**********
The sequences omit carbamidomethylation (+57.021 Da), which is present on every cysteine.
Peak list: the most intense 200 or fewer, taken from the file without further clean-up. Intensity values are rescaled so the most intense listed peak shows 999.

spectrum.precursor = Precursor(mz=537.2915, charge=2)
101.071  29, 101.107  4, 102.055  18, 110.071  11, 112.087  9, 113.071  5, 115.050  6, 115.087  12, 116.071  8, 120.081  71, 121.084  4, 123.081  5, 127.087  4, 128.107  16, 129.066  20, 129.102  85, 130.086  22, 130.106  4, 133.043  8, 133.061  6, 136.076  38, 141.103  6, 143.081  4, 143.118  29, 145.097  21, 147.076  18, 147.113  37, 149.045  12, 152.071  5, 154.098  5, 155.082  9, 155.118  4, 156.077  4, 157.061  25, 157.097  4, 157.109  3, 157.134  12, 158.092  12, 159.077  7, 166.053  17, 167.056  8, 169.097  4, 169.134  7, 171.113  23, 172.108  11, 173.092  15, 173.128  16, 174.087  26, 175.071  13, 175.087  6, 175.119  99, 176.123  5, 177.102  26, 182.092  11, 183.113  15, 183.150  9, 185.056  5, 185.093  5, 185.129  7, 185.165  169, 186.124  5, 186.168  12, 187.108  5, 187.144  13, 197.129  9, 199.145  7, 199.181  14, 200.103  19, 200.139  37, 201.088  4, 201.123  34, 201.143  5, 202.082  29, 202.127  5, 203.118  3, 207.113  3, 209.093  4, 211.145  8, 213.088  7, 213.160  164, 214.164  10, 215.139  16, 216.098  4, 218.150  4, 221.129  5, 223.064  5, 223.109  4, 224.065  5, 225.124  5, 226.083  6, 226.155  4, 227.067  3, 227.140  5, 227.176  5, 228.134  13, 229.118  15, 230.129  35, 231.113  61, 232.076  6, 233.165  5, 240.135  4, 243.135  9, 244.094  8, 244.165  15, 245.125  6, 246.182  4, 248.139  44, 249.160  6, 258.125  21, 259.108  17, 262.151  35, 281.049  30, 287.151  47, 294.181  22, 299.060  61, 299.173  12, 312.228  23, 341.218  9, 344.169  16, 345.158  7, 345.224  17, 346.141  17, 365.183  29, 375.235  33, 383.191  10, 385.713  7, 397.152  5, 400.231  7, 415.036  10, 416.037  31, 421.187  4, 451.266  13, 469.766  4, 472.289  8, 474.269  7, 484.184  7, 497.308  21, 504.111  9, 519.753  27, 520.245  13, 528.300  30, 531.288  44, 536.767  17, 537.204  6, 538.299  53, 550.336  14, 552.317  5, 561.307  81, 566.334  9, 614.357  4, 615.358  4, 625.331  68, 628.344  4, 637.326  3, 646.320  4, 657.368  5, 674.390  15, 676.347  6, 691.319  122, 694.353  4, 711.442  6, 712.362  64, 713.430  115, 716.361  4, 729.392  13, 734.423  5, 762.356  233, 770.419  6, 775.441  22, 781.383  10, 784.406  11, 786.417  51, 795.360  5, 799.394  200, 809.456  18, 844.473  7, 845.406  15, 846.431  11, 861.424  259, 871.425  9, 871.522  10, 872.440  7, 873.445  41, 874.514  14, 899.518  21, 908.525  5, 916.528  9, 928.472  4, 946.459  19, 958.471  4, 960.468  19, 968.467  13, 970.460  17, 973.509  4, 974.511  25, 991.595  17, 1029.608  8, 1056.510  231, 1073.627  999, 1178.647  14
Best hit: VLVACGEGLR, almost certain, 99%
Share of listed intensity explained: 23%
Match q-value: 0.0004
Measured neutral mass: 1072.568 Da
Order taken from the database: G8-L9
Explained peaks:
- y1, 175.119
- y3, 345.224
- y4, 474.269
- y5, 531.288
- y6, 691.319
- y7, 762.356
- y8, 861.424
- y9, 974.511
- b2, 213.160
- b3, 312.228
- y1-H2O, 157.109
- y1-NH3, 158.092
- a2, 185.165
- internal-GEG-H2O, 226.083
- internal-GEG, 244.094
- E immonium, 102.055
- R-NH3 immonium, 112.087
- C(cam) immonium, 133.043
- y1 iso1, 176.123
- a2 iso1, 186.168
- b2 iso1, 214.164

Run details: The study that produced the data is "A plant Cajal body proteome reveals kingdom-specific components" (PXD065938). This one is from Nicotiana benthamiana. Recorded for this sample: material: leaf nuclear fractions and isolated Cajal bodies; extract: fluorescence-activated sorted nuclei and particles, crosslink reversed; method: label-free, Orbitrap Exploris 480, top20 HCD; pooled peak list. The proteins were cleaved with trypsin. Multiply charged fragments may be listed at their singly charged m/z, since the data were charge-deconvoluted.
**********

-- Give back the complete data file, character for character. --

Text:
The sequences omit carbamidomethylation (+57.021 Da), which is present on every cysteine.
Peak list: the most intense 200 or fewer, taken from the file without further clean-up. Intensity values are rescaled so the most intense listed peak shows 999.

spectrum.precursor = Precursor(mz=537.2915, charge=2)
101.071  29, 101.107  4, 102.055  18, 110.071  11, 112.087  9, 113.071  5, 115.050  6, 115.087  12, 116.071  8, 120.081  71, 121.084  4, 123.081  5, 127.087  4, 128.107  16, 129.066  20, 129.102  85, 130.086  22, 130.106  4, 133.043  8, 133.061  6, 136.076  38, 141.103  6, 143.081  4, 143.118  29, 145.097  21, 147.076  18, 147.113  37, 149.045  12, 152.071  5, 154.098  5, 155.082  9, 155.118  4, 156.077  4, 157.061  25, 157.097  4, 157.109  3, 157.134  12, 158.092  12, 159.077  7, 166.053  17, 167.056  8, 169.097  4, 169.134  7, 171.113  23, 172.108  11, 173.092  15, 173.128  16, 174.087  26, 175.071  13, 175.087  6, 175.119  99, 176.123  5, 177.102  26, 182.092  11, 183.113  15, 183.150  9, 185.056  5, 185.093  5, 185.129  7, 185.165  169, 186.124  5, 186.168  12, 187.108  5, 187.144  13, 197.129  9, 199.145  7, 199.181  14, 200.103  19, 200.139  37, 201.088  4, 201.123  34, 201.143  5, 202.082  29, 202.127  5, 203.118  3, 207.113  3, 209.093  4, 211.145  8, 213.088  7, 213.160  164, 214.164  10, 215.139  16, 216.098  4, 218.150  4, 221.129  5, 223.064  5, 223.109  4, 224.065  5, 225.124  5, 226.083  6, 226.155  4, 227.067  3, 227.140  5, 227.176  5, 228.134  13, 229.118  15, 230.129  35, 231.113  61, 232.076  6, 233.165  5, 240.135  4, 243.135  9, 244.094  8, 244.165  15, 245.125  6, 246.182  4, 248.139  44, 249.160  6, 258.125  21, 259.108  17, 262.151  35, 281.049  30, 287.151  47, 294.181  22, 299.060  61, 299.173  12, 312.228  23, 341.218  9, 344.169  16, 345.158  7, 345.224  17, 346.141  17, 365.183  29, 375.235  33, 383.191  10, 385.713  7, 397.152  5, 400.231  7, 415.036  10, 416.037  31, 421.187  4, 451.266  13, 469.766  4, 472.289  8, 474.269  7, 484.184  7, 497.308  21, 504.111  9, 519.753  27, 520.245  13, 528.300  30, 531.288  44, 536.767  17, 537.204  6, 538.299  53, 550.336  14, 552.317  5, 561.307  81, 566.334  9, 614.357  4, 615.358  4, 625.331  68, 628.344  4, 637.326  3, 646.320  4, 657.368  5, 674.390  15, 676.347  6, 691.319  122, 694.353  4, 711.442  6, 712.362  64, 713.430  115, 716.361  4, 729.392  13, 734.423  5, 762.356  233, 770.419  6, 775.441  22, 781.383  10, 784.406  11, 786.417  51, 795.360  5, 799.394  200, 809.456  18, 844.473  7, 845.406  15, 846.431  11, 861.424  259, 871.425  9, 871.522  10, 872.440  7, 873.445  41, 874.514  14, 899.518  21, 908.525  5, 916.528  9, 928.472  4, 946.459  19, 958.471  4, 960.468  19, 968.467  13, 970.460  17, 973.509  4, 974.511  25, 991.595  17, 1029.608  8, 1056.510  231, 1073.627  999, 1178.647  14
Best hit: VLVACGEGLR, almost certain, 99%
Share of listed intensity explained: 23%
Match q-value: 0.0004
Measured neutral mass: 1072.568 Da
Order taken from the database: G8-L9
Explained peaks:
- y1, 175.119
- y3, 345.224
- y4, 474.269
- y5, 531.288
- y6, 691.319
- y7, 762.356
- y8, 861.424
- y9, 974.511
- b2, 213.160
- b3, 312.228
- y1-H2O, 157.109
- y1-NH3, 158.092
- a2, 185.165
- internal-GEG-H2O, 226.083
- internal-GEG, 244.094
- E immonium, 102.055
- R-NH3 immonium, 112.087
- C(cam) immonium, 133.043
- y1 iso1, 176.123
- a2 iso1, 186.168
- b2 iso1, 214.164

Run details: The study that produced the data is "A plant Cajal body proteome reveals kingdom-specific components" (PXD065938). This one is from Nicotiana benthamiana. Recorded for this sample: material: leaf nuclear fractions and isolated Cajal bodies; extract: fluorescence-activated sorted nuclei and particles, crosslink reversed; method: label-free, Orbitrap Exploris 480, top20 HCD; pooled peak list. The proteins were cleaved with trypsin. Multiply charged fragments may be listed at their singly charged m/z, since the data were charge-deconvoluted.